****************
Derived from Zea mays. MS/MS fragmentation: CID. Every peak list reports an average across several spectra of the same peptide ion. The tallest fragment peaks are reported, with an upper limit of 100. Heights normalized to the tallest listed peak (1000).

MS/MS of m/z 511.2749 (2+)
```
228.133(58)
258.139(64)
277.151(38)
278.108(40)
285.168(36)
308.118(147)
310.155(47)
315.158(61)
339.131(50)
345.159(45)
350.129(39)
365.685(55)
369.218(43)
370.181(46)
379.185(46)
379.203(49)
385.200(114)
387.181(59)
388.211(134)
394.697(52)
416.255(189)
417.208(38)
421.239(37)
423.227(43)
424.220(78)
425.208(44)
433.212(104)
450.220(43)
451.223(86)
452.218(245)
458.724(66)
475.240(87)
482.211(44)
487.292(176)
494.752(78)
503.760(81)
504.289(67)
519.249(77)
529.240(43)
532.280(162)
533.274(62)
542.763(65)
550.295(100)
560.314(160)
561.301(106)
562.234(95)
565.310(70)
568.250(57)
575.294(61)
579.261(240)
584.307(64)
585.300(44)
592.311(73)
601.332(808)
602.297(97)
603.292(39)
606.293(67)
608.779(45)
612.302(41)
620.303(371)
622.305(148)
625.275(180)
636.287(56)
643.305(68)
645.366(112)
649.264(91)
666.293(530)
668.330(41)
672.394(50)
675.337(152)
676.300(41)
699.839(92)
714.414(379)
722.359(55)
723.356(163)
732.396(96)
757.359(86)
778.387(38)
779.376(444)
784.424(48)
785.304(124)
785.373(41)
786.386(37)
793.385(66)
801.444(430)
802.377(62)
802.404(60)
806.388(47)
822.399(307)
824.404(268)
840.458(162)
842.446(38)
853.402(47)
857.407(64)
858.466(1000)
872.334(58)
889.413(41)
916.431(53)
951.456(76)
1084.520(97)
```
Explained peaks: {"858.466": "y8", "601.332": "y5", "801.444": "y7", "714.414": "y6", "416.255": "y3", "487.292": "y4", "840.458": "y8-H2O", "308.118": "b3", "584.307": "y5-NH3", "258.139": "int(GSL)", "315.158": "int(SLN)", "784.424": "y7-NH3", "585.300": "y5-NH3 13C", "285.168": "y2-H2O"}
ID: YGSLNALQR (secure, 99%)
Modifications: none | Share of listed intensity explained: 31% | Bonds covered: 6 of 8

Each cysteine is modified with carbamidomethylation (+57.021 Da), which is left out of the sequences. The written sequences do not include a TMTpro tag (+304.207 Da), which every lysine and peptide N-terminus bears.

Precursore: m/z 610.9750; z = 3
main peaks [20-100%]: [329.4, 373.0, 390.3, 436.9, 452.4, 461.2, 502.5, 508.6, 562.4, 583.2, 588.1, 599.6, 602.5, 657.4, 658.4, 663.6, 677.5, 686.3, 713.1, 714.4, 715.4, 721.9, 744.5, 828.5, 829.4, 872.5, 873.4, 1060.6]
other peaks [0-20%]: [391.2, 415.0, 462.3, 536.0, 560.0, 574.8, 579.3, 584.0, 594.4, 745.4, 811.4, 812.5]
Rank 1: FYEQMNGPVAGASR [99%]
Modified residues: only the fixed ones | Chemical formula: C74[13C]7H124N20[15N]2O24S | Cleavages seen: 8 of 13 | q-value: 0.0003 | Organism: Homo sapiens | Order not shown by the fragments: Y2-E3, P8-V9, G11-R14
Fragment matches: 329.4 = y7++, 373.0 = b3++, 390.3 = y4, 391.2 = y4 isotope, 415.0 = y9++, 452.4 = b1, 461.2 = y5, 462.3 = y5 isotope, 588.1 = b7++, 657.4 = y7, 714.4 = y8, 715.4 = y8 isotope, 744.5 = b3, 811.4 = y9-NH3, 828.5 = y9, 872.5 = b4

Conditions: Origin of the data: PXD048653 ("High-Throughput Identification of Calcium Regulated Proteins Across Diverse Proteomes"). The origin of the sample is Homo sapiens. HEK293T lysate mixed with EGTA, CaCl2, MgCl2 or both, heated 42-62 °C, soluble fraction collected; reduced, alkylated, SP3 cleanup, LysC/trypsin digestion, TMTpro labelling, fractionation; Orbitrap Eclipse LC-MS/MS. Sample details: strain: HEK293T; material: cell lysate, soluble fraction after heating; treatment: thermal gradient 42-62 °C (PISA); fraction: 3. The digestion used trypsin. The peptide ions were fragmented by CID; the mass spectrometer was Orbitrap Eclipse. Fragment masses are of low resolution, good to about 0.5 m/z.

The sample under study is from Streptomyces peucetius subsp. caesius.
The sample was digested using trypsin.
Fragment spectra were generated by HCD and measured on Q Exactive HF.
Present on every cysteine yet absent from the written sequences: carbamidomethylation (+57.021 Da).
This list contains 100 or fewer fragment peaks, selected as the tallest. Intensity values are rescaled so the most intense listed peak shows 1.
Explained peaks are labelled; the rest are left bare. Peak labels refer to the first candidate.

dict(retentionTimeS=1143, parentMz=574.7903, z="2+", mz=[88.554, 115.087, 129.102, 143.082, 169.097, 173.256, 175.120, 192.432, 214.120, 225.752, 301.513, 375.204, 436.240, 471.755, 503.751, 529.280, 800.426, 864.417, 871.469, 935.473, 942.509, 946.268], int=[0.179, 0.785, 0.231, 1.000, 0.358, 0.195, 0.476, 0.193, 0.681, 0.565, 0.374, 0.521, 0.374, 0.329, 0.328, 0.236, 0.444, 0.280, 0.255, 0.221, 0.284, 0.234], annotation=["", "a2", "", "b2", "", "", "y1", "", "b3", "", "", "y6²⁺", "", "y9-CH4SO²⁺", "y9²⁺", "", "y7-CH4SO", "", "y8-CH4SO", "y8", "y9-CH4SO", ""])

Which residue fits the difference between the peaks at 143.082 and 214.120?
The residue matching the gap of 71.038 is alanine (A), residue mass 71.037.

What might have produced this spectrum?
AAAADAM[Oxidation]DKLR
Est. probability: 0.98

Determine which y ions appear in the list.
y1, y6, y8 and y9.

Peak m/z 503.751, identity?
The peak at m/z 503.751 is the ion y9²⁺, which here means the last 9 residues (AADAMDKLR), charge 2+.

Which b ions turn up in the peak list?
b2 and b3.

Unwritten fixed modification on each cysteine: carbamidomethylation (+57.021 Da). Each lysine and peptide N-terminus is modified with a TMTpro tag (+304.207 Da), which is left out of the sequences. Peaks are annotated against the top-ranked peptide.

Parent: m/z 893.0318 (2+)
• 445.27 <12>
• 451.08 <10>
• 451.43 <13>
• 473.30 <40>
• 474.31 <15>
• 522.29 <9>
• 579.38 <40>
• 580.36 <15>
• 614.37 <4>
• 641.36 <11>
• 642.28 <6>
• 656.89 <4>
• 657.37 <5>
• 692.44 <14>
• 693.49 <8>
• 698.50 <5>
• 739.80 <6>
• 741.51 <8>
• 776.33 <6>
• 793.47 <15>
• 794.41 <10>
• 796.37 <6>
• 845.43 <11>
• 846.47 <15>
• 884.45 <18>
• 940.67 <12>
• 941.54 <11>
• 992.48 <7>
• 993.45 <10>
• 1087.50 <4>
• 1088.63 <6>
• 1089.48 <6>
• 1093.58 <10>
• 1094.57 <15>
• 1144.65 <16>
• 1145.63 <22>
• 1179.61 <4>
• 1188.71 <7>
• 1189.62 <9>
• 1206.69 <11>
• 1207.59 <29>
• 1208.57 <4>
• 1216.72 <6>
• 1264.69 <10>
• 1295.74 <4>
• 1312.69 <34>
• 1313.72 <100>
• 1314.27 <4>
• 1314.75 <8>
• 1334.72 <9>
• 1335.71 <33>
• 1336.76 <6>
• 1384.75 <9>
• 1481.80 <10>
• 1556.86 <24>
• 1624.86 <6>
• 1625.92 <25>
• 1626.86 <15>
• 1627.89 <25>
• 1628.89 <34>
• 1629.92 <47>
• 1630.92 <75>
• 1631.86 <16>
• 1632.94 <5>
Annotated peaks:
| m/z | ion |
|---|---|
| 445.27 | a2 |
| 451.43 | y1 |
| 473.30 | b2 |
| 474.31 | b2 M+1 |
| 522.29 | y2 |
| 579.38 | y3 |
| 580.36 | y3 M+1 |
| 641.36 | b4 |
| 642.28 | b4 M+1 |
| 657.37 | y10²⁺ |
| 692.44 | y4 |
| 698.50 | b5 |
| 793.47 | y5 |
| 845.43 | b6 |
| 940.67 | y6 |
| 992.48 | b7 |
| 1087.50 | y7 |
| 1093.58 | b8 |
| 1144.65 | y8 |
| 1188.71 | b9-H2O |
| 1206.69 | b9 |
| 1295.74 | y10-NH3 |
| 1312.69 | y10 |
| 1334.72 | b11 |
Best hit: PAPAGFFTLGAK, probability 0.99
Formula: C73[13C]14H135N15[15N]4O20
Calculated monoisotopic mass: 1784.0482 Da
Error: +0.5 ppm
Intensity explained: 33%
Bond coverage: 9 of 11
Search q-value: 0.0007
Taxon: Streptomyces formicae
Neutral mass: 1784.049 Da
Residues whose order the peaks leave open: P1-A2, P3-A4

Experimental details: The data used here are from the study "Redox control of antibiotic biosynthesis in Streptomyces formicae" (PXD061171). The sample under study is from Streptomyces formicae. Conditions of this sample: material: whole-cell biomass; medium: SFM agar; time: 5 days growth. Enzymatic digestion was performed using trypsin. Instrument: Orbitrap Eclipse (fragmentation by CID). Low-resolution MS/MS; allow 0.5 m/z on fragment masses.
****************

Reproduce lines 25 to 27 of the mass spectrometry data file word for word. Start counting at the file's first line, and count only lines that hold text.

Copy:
417.208(38)
421.239(37)
423.227(43)